PRIMARY KEY (id)
) ENGINE=InnoDB DEFAULT CHARSET=latin1;

MySQL does not perform any check on the table structure when you add the IF NOT EXISTS clause. If a table with the given name exists but has a structure different from the one you've defined in the CREATE TABLE statement, MySQL will issue no warning.

How many AUTO_INCREMENT column is allowed per table and what is the other restriction?

Only one AUTO_INCREMENT column is allowed per table, and it must be indexed (for example, by making it a primary key).

Does MySQL allows the use of function as default value?

No. Default value is specified at table creation time. MySQL does not allow the use of function as default value.

How can we specify default value?

Many database developers use DEFAULT values instead of NULL, especially in columns that will be used in calculation or data groupings.

CREATE TABLE seminar
(
    att_id INT UNSIGNED NOT NULL,
    sem_title ENUM('Database Design', 'Query Optimization', 'SQL Standards', 'Using Replication'),
    INDEX (att_id)
)

How can we create multisequence?

CREATE TABLE multisequence
(
    name CHAR(10) NOT NULL,
    name_id INT UNSIGNED NOT NULL AUTO_INCREMENT,
    PRIMARY KEY (name, name_id)
);

Inserting name values into the multisequence table generates separate sequences for each distinct name.

How can we create a table using a SELECT statement?

CREATE TABLE … SELECT can create a table that is empty or non-empty, depending on what is returned by the SELECT part.

CREATE TABLE CityCopy1 SELECT * FROM City;
CREATE TABLE CityCopy2 SELECT * FROM City WHERE Population > 2000000;
CREATE TABLE CityCopy3 SELECT * FROM City WHERE 0;
CREATE TABLE Capital
 SELECT Country.Name AS Country, City.Name AS Capital
   FROM Country, City WHERE Country.Capital = City.ID

How can we create a table base on another table?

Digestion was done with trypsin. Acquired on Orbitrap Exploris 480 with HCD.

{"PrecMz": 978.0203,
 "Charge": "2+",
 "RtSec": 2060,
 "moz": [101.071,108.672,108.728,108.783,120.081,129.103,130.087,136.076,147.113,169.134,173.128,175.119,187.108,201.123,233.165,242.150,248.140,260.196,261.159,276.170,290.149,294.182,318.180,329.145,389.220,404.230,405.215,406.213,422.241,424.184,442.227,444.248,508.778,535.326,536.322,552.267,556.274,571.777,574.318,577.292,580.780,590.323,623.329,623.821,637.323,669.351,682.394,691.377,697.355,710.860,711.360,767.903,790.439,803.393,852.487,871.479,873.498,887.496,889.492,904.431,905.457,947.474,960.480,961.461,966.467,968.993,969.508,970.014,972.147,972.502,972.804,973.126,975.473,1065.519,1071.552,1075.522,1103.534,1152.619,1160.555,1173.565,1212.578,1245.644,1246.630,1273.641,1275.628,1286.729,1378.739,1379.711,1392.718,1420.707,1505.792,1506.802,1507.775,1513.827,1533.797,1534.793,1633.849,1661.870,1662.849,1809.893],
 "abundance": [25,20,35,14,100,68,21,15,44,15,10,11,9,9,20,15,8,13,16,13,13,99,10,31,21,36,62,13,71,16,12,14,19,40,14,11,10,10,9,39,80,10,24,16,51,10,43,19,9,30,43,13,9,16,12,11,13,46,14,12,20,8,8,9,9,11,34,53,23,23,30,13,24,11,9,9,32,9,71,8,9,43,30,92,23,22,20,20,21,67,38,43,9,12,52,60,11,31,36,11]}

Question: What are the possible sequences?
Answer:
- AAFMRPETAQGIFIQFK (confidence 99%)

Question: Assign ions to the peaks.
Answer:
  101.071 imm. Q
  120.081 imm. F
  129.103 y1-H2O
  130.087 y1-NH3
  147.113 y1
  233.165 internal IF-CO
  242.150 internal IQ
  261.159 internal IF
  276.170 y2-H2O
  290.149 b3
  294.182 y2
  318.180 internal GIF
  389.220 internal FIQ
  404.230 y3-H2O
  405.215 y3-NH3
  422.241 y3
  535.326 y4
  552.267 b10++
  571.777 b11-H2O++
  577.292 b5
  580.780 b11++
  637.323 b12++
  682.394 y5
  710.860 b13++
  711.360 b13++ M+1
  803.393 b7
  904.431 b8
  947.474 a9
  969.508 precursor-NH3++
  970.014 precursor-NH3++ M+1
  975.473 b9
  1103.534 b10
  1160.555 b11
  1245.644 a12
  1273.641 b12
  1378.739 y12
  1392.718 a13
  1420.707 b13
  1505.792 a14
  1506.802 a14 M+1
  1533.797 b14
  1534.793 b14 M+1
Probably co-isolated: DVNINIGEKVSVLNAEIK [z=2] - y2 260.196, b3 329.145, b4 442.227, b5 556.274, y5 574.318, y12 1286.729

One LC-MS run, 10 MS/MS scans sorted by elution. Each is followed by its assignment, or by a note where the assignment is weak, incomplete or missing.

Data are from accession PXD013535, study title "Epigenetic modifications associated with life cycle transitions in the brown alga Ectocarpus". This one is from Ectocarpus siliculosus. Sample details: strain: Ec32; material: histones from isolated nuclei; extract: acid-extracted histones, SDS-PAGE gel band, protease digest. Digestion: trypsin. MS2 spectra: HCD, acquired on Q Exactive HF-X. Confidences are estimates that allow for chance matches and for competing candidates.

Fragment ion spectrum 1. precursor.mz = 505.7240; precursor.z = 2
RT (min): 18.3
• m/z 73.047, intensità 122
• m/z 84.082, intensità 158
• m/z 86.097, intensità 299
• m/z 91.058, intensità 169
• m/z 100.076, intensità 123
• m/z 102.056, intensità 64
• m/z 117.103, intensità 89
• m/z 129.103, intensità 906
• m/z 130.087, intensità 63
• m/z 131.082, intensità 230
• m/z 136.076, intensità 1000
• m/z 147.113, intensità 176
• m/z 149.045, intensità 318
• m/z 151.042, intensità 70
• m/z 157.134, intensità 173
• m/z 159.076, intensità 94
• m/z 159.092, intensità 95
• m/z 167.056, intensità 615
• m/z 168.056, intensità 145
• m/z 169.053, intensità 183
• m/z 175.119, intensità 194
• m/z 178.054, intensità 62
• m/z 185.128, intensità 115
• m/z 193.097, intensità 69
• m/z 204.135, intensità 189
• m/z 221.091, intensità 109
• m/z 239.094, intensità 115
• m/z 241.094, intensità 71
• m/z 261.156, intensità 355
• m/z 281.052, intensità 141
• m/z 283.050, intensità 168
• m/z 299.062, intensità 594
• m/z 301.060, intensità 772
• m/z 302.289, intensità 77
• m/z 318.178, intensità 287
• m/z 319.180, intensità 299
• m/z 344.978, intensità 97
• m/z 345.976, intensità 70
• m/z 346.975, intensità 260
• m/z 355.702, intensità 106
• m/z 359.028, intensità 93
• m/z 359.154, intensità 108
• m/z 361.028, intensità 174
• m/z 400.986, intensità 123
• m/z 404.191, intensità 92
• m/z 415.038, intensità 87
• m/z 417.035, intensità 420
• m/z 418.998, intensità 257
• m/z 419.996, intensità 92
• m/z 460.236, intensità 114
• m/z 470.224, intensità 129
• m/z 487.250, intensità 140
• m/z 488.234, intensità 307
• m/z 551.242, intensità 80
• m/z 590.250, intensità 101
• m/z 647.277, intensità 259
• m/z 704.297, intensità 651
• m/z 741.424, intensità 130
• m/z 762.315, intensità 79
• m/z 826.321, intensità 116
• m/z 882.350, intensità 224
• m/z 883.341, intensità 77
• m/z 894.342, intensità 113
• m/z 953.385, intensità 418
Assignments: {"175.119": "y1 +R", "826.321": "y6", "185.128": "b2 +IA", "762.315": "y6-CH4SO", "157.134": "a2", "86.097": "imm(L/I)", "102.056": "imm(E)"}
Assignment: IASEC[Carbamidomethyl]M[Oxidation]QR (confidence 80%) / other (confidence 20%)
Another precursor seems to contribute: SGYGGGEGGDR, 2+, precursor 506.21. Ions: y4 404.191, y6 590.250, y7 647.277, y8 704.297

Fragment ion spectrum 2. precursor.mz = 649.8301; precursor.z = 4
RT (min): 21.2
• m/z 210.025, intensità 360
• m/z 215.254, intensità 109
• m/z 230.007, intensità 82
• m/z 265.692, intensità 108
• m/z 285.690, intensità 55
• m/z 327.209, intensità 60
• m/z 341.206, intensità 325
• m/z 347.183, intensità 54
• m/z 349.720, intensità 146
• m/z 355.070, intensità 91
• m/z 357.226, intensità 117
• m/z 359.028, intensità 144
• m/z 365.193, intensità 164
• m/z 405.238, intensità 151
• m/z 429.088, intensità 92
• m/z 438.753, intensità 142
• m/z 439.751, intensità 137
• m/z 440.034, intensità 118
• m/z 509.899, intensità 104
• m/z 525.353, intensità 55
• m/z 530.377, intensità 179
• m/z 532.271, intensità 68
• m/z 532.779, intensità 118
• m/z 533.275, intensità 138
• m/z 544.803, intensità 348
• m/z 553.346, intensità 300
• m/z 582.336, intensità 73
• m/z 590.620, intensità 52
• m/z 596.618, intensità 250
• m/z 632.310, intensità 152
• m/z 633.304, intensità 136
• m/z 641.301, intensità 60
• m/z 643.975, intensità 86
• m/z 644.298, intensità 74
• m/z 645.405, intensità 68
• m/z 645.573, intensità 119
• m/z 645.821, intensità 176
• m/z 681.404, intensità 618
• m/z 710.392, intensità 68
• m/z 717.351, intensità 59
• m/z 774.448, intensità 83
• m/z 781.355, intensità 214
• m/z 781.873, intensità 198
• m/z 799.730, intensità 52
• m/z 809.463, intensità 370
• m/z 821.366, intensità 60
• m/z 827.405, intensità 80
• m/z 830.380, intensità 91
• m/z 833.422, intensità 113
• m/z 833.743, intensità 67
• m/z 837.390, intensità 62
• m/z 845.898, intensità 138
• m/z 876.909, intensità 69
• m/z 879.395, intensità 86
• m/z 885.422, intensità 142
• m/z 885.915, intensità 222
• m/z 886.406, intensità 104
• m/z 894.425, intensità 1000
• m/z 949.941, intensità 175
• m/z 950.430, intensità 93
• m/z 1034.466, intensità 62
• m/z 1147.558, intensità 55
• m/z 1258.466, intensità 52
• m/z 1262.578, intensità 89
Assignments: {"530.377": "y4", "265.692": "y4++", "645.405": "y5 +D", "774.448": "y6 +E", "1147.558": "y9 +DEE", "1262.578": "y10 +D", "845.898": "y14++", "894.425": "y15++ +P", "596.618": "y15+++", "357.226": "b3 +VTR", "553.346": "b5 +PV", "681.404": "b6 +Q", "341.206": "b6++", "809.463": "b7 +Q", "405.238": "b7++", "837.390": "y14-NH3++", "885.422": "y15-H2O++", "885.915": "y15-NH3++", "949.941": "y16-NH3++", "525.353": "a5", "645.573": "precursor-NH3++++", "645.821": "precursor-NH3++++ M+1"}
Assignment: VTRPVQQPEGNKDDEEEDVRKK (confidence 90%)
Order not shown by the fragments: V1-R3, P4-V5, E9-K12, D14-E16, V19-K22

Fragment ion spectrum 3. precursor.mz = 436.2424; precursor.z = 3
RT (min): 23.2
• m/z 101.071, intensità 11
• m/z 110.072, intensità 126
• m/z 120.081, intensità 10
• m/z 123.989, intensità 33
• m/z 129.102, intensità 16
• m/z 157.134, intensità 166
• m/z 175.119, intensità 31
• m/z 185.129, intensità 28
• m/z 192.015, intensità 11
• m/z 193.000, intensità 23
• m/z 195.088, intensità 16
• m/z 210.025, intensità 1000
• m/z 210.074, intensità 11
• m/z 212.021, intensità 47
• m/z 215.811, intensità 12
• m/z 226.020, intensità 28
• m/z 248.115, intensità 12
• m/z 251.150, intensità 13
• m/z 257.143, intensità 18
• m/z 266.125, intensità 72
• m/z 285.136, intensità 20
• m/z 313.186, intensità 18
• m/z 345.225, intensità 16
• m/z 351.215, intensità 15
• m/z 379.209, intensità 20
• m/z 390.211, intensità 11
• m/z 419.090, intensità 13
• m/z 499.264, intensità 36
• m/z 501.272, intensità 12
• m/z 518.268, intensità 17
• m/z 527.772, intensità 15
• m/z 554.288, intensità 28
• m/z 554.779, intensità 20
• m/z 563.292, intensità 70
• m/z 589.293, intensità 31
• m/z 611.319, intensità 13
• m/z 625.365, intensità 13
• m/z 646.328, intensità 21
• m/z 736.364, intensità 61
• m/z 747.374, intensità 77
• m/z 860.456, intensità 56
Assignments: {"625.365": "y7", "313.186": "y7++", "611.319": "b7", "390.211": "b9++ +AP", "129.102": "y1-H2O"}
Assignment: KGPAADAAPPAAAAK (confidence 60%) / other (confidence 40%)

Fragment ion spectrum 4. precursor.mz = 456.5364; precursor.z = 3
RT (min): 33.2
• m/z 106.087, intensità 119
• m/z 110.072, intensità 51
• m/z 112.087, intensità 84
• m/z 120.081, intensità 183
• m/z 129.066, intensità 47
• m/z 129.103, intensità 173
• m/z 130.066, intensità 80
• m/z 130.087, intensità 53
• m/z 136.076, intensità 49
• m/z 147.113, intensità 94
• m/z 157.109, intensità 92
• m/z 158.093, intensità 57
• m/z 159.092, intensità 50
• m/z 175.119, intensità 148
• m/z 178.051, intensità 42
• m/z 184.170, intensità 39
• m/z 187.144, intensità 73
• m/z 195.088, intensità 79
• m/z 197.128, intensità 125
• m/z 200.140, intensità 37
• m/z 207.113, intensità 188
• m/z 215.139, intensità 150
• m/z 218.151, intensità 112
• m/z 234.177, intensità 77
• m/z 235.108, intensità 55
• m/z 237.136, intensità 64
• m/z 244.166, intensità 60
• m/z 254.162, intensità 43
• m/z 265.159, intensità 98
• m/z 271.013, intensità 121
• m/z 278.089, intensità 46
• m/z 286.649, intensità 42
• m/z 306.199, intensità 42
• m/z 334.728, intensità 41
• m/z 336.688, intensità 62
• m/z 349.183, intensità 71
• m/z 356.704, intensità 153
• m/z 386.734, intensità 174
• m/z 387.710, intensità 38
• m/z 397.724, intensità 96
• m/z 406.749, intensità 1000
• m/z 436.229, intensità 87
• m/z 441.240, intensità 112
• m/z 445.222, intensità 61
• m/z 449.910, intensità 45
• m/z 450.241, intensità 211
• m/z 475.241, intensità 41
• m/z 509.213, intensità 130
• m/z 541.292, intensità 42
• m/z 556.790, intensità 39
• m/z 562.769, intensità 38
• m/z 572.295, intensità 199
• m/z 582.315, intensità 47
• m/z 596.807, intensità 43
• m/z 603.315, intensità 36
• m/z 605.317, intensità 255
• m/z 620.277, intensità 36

CREATE TABLE … LIKE creates an empty table based on the definition of another table. The result is a new table with a definition that includes all column attributes and indexes of the original table.

CREATE TABLE copy2 LIKE t;

The result of CREATE TABLE … LIKE differs from the result of using CREATE TABLE … SELECT to create an empty table. Either of the following statements will create an empty copy of table t:

CREATE TABLE copy1 SELECT * FROM t WHERE 0;
CREATE TABLE copy2 LIKE t;

However, the resulting copies differ in the amount of information retained from the original table structure. The CREATE TABLE … SELECT statement copies the column name and data type from the original table, but does not retain the PRIMARY KEY index information or AUTO_INCREMENT column attribute information. The new table also use the default storage engine, rather than the storage engine utilized by table t.

Some table attributes are not copied, even when using CREATE TABLE … LIKE. The most notable examples are:

  • If the original table is a MyISAM table for which the DATA DIRECTORY or INDEX DIRECTORY table options are specified, those options are not copied to the new table. The data and index files for the new table will reside in the database directory for the chosen database.
  • Foreign key definition in the original table are not copied to the new table. If you wish to retain the foreign key definitions, they must be re-specified with ALTER TABLE after creating the copy.